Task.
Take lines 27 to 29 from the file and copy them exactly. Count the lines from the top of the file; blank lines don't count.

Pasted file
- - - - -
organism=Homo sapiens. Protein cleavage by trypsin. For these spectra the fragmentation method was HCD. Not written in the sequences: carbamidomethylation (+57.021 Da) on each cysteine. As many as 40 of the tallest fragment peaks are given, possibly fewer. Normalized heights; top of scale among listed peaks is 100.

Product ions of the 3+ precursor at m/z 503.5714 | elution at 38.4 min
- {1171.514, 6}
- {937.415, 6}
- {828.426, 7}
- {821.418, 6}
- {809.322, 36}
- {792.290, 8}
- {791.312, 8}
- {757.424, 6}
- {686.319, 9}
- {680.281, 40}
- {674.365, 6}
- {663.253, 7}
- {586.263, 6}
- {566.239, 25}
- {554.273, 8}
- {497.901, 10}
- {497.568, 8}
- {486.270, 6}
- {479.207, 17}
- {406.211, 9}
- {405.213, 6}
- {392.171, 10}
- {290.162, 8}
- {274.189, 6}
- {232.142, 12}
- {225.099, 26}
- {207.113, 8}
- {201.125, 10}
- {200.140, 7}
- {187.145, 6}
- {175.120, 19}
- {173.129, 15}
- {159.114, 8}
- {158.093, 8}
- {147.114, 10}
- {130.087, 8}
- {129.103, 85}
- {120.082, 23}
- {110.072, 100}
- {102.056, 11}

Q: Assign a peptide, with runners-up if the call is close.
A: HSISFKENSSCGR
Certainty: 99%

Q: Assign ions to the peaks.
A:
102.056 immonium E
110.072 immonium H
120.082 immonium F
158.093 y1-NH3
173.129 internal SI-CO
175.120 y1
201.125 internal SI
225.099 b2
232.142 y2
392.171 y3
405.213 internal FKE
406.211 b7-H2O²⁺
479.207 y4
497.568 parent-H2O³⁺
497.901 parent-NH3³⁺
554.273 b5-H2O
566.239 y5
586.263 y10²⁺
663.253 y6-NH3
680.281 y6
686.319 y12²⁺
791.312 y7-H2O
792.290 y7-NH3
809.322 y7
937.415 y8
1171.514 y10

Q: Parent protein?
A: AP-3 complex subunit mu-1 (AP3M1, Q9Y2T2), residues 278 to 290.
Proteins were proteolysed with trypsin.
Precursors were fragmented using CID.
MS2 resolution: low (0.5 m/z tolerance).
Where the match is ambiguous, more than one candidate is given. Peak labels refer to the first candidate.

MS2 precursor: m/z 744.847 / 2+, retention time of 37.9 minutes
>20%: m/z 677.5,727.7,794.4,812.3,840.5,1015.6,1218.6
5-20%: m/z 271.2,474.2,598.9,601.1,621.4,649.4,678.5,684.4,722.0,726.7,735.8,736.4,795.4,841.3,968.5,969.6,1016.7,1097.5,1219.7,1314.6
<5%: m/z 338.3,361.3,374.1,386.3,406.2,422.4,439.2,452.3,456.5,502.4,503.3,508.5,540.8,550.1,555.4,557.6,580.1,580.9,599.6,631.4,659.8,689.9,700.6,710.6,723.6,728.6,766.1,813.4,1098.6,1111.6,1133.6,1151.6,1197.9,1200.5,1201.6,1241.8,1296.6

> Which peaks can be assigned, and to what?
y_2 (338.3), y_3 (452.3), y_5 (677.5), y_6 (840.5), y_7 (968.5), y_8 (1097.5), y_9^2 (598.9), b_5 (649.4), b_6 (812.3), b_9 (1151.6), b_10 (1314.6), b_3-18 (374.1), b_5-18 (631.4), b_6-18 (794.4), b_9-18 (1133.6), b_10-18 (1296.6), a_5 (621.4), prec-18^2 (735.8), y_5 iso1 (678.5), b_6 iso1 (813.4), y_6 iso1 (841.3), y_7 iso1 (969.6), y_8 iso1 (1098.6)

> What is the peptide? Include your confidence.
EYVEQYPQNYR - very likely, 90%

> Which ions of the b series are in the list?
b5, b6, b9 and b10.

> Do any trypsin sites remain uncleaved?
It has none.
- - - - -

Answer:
- {232.142, 12}
- {225.099, 26}
- {207.113, 8}